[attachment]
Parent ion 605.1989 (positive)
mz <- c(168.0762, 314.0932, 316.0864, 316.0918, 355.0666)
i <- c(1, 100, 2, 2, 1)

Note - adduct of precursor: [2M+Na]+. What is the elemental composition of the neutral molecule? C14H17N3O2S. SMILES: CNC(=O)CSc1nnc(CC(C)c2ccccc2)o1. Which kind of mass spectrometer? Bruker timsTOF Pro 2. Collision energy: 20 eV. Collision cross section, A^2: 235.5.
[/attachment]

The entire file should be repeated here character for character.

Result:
Parent ion 605.1989 (positive)
mz <- c(168.0762, 314.0932, 316.0864, 316.0918, 355.0666)
i <- c(1, 100, 2, 2, 1)

Note - adduct of precursor: [2M+Na]+. What is the elemental composition of the neutral molecule? C14H17N3O2S. SMILES: CNC(=O)CSc1nnc(CC(C)c2ccccc2)o1. Which kind of mass spectrometer? Bruker timsTOF Pro 2. Collision energy: 20 eV. Collision cross section, A^2: 235.5.